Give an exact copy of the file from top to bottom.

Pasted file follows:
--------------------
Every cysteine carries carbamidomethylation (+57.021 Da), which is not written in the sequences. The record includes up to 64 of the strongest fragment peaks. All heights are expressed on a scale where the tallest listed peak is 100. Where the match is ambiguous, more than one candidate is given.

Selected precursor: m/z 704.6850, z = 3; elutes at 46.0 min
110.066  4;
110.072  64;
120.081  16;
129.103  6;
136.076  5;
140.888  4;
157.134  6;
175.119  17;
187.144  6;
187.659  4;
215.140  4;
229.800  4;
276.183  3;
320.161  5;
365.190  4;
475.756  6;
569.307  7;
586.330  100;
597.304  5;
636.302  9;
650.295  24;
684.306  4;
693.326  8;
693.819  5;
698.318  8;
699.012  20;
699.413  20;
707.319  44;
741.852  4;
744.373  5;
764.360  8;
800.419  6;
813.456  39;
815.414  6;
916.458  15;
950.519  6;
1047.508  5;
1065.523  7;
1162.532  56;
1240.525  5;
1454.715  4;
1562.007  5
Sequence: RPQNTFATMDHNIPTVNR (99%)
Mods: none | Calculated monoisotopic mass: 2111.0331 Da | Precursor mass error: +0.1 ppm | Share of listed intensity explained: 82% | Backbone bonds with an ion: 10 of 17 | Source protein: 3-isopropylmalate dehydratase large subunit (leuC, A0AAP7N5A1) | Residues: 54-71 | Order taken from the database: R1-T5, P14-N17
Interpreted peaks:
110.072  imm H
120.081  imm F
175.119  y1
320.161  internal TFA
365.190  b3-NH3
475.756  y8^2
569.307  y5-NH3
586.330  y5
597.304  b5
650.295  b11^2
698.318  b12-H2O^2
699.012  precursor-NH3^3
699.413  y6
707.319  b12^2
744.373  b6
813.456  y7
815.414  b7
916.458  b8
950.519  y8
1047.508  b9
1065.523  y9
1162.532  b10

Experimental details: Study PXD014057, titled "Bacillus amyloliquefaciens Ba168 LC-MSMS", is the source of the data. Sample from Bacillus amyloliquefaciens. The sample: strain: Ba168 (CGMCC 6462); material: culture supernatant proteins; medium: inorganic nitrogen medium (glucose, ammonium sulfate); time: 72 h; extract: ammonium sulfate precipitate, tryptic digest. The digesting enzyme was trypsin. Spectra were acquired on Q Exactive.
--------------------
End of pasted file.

Every cysteine carries carbamidomethylation (+57.021 Da), which is not written in the sequences. The record includes up to 64 of the strongest fragment peaks. All heights are expressed on a scale where the tallest listed peak is 100. Where the match is ambiguous, more than one candidate is given.

Selected precursor: m/z 704.6850, z = 3; elutes at 46.0 min
110.066  4;
110.072  64;
120.081  16;
129.103  6;
136.076  5;
140.888  4;
157.134  6;
175.119  17;
187.144  6;
187.659  4;
215.140  4;
229.800  4;
276.183  3;
320.161  5;
365.190  4;
475.756  6;
569.307  7;
586.330  100;
597.304  5;
636.302  9;
650.295  24;
684.306  4;
693.326  8;
693.819  5;
698.318  8;
699.012  20;
699.413  20;
707.319  44;
741.852  4;
744.373  5;
764.360  8;
800.419  6;
813.456  39;
815.414  6;
916.458  15;
950.519  6;
1047.508  5;
1065.523  7;
1162.532  56;
1240.525  5;
1454.715  4;
1562.007  5
Sequence: RPQNTFATMDHNIPTVNR (99%)
Mods: none | Calculated monoisotopic mass: 2111.0331 Da | Precursor mass error: +0.1 ppm | Share of listed intensity explained: 82% | Backbone bonds with an ion: 10 of 17 | Source protein: 3-isopropylmalate dehydratase large subunit (leuC, A0AAP7N5A1) | Residues: 54-71 | Order taken from the database: R1-T5, P14-N17
Interpreted peaks:
110.072  imm H
120.081  imm F
175.119  y1
320.161  internal TFA
365.190  b3-NH3
475.756  y8^2
569.307  y5-NH3
586.330  y5
597.304  b5
650.295  b11^2
698.318  b12-H2O^2
699.012  precursor-NH3^3
699.413  y6
707.319  b12^2
744.373  b6
813.456  y7
815.414  b7
916.458  b8
950.519  y8
1047.508  b9
1065.523  y9
1162.532  b10

Experimental details: Study PXD014057, titled "Bacillus amyloliquefaciens Ba168 LC-MSMS", is the source of the data. Sample from Bacillus amyloliquefaciens. The sample: strain: Ba168 (CGMCC 6462); material: culture supernatant proteins; medium: inorganic nitrogen medium (glucose, ammonium sulfate); time: 72 h; extract: ammonium sulfate precipitate, tryptic digest. The digesting enzyme was trypsin. Spectra were acquired on Q Exactive.